Tuesday, April 21, 2009

Yom HaShoah 5769

(Hat Tip for the Video: Jameel)

After so many years in Israel, כן ירבו, I still am profoundly moved when the sirens sound on Yom HaShoah and Yom haZikkaron. There is something overwhelmingly profound in its understatement. The moment is ineffable in the way wherein the individual unites with his own thoughts, and simultaneously melds into Jewish collective consciousness and memory; past, present and future.

Of course, as is well known (and over emphasized), Israeli Haredim are known to refuse to stand at attention when the siren goes off. Their argument is that such behaviour is inappropriate since it constitutes a willful act of imitating the gentiles, it constitutes a violation of the Torah's injunction against 'Walking in the Ways of the Gentiles' (חוקות עכו"ם). [Lev. 18, 3 and Rambam, Hil. AKuM 11, 1-4]. The argument, in my informed opinion, is extremely specious.

Yet, it is not of that I wish to write. Over the past few years, there has been an interesting shift among some Haredim. First, in order not to be provocative, many try not to be outside when the siren sounds. More significantly, the practice has developed to stand and recite Psalms while the siren blasts. I suspect that this started as a way of not ascribing significance to the siren, per se. However, as time goes on, I believe that this is the first step toward the integration, the Judaization, of the siren and its transformation into an ongoing Jewish ritual.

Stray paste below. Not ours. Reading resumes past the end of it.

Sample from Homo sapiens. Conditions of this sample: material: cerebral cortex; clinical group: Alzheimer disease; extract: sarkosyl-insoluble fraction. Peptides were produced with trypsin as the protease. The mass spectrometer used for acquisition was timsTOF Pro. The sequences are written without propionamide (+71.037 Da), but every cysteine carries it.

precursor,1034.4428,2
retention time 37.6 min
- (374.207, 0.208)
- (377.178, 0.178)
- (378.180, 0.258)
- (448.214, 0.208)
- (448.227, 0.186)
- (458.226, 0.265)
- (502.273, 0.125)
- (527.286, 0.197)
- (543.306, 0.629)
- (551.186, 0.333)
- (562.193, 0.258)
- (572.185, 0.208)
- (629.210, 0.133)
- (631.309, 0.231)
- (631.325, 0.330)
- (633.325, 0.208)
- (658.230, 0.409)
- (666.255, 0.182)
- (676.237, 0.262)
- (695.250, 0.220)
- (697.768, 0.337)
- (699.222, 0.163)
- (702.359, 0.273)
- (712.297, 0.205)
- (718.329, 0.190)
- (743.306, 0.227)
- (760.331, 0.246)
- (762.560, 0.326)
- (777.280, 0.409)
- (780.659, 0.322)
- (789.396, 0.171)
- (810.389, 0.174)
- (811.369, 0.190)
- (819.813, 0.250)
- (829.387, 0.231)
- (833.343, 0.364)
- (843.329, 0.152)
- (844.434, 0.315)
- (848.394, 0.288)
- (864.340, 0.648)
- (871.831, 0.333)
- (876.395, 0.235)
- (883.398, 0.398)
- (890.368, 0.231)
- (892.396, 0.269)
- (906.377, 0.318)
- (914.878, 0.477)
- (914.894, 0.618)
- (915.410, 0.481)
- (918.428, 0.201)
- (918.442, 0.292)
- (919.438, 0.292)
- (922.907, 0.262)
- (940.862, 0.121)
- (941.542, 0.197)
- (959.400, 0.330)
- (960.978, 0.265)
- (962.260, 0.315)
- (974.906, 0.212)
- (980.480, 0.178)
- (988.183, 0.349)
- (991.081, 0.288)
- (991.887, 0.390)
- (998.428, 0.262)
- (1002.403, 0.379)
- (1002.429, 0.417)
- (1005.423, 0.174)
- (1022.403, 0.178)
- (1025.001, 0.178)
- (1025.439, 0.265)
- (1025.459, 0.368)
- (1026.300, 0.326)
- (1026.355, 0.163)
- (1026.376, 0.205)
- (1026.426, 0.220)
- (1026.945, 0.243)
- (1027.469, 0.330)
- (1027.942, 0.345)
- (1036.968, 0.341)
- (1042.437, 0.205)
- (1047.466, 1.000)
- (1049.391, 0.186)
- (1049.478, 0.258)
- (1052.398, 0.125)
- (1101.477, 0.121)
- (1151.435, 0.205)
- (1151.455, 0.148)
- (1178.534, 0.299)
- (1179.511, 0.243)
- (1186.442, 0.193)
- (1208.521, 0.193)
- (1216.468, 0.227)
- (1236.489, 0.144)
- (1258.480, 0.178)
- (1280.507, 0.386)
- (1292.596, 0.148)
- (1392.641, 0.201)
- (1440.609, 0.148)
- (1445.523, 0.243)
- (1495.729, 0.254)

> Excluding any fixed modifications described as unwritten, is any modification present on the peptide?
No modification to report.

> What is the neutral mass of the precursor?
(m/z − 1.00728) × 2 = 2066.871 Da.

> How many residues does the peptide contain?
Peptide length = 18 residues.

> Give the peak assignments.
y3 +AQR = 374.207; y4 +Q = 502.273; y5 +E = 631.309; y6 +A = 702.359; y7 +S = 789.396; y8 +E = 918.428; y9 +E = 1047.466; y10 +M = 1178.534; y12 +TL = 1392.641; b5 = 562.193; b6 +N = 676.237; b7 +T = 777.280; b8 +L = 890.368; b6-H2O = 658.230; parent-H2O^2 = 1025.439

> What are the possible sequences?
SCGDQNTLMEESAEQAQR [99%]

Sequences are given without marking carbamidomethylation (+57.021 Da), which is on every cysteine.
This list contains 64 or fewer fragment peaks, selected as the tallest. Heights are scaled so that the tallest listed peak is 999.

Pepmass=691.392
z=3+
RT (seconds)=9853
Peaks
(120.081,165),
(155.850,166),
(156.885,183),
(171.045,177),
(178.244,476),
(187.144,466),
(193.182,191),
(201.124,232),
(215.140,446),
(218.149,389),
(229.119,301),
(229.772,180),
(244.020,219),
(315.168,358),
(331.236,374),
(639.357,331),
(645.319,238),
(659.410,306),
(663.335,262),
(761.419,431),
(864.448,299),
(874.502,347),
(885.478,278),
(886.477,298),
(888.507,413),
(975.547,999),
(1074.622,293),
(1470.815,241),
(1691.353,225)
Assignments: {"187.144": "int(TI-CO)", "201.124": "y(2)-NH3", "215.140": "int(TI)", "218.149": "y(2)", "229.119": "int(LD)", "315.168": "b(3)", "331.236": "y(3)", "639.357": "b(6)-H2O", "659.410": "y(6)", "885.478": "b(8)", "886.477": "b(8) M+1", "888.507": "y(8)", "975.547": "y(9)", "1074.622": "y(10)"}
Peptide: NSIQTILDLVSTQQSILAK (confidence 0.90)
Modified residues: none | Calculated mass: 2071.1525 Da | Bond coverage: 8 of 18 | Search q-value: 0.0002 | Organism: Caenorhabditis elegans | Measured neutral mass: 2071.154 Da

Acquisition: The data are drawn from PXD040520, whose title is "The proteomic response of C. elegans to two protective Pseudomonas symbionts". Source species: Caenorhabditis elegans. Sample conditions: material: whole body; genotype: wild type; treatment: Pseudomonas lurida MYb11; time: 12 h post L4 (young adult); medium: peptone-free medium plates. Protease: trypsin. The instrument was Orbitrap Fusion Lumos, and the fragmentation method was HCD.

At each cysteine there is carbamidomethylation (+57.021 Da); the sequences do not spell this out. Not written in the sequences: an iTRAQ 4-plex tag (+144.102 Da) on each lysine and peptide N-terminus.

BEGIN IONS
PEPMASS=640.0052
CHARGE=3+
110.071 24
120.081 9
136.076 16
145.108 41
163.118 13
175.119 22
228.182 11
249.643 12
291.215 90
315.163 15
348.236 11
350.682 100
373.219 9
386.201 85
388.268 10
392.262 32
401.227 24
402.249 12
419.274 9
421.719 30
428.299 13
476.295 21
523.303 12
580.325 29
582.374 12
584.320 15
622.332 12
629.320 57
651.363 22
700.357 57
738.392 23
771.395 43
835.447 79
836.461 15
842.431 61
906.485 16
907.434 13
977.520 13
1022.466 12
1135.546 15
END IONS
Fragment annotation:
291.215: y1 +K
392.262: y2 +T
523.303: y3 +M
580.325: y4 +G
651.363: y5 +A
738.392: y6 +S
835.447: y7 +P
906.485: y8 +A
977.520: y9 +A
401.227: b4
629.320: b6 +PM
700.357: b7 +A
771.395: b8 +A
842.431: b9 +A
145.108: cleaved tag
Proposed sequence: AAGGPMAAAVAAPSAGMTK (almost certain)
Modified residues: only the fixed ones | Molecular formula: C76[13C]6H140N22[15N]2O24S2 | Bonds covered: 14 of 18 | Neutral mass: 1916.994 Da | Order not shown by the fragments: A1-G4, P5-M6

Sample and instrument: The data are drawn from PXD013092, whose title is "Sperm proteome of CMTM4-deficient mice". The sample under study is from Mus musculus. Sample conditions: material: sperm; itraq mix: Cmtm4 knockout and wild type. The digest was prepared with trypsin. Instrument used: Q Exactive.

A tragic unity obtained among Jews in the death pits and in the creamatoria. I believe there will be unity also in the way in which they will be remembered.


Aviad said...

I think that the sounding of the siren is one of the most Jewish customs that the Israeli state has initiated. It is a modern Shofar. There is no need to Judaize it. The haredi halakhic "reasoning", is as usual ridiculous. .

Nachum said...

Incredibly moving. Thanks for that.

Something just occurred to me: If it's Chukkat HaGoy...can you name one non-Jewish nation that does this? I honestly can't think of anyone else who stands still during a siren. Moments of silence, sure, but that's different, and in any case isn't so non-Jewish anyway.

Anonymous said...

This year I recited megillat eichah, as much of it as I could remember, during the siren.